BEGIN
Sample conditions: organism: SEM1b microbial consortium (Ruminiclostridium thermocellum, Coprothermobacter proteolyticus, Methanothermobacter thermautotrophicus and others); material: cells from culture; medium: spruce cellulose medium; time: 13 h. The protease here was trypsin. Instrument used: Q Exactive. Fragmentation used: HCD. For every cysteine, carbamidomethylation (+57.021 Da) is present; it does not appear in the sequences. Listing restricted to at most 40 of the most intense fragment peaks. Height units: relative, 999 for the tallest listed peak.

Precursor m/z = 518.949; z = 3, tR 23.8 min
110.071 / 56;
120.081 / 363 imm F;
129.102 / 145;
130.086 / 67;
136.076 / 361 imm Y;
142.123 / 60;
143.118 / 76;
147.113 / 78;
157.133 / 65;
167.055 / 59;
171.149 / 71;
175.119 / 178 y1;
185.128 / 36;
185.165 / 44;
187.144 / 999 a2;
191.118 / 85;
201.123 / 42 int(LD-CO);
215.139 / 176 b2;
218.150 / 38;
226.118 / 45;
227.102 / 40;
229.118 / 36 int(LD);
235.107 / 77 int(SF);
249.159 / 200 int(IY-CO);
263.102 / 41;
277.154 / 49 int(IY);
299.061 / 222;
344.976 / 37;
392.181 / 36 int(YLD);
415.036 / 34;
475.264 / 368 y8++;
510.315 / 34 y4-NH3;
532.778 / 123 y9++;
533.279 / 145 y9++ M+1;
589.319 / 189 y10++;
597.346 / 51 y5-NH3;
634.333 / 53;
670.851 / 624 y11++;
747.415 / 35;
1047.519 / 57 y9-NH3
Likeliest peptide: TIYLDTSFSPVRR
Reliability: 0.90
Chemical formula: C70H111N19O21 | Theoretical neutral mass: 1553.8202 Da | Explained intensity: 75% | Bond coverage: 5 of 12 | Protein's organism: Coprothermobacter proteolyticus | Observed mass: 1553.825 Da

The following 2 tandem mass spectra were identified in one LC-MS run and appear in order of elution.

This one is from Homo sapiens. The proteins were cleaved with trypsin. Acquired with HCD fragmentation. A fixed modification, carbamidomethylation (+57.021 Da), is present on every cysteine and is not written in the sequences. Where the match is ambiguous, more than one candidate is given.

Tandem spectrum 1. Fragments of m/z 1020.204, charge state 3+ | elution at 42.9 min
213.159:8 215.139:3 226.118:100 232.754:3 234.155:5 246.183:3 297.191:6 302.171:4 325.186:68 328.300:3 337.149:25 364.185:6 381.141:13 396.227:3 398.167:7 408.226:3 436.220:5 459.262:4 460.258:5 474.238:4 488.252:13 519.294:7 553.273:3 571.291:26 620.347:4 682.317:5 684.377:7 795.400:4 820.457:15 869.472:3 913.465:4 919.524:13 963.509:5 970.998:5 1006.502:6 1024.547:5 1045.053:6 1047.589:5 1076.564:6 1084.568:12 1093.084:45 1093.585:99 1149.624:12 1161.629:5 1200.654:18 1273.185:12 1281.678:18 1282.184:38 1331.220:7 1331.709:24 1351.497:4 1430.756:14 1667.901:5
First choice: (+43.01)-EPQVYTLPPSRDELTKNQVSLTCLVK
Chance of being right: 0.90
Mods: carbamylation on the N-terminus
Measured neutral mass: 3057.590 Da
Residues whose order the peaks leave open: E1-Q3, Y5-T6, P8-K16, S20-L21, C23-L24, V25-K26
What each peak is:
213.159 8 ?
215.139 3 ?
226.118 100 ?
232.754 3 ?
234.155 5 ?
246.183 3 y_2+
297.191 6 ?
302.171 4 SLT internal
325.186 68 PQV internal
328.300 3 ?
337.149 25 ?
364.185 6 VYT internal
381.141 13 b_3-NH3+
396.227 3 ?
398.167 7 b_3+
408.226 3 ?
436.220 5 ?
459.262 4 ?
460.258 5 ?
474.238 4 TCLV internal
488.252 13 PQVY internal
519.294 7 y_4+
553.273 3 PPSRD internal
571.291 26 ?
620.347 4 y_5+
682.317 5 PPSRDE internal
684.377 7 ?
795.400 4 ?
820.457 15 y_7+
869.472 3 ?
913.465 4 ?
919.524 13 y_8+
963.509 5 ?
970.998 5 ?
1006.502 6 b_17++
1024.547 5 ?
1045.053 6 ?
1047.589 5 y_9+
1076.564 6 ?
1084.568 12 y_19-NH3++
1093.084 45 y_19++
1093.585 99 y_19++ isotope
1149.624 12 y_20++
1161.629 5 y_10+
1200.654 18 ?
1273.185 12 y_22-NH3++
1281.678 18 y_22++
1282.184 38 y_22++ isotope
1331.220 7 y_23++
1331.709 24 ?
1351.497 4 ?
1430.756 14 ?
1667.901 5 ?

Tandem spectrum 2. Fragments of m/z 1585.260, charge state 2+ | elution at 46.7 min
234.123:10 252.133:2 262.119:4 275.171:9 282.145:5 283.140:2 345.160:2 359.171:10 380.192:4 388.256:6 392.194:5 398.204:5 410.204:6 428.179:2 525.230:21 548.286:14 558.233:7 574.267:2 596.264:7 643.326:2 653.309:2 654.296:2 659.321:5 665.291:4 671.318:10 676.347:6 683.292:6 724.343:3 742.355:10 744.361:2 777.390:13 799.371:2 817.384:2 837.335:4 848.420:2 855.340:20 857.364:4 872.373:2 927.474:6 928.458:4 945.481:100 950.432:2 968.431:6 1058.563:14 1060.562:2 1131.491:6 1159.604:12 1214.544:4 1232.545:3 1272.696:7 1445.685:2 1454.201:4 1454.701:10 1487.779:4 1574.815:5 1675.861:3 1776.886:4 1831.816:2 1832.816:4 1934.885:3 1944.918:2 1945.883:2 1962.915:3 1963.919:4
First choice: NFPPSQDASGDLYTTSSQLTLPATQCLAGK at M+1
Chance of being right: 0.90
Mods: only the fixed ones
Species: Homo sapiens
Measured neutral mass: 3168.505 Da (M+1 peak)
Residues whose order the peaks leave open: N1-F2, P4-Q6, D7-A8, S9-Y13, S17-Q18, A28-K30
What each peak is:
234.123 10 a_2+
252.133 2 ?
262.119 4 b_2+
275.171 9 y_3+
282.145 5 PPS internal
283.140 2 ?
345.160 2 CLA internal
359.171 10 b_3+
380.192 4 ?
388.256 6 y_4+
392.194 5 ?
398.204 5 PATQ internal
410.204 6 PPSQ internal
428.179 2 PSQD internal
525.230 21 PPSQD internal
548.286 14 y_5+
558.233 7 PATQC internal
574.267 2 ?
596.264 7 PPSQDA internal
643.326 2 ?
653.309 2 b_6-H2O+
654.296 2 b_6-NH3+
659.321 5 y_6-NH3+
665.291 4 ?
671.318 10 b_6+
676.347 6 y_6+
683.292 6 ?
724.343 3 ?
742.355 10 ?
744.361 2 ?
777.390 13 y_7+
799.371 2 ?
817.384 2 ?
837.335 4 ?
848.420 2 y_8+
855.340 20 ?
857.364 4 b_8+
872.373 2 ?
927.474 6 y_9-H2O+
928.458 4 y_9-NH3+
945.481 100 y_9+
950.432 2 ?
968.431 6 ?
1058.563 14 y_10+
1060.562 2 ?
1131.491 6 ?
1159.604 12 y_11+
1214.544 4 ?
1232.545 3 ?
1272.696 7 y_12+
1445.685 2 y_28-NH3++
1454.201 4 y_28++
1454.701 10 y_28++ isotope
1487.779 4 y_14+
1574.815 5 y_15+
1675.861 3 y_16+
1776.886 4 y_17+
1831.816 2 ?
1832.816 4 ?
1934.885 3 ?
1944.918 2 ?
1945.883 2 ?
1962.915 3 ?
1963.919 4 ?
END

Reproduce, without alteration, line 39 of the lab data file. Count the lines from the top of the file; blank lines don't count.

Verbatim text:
634.333 / 53;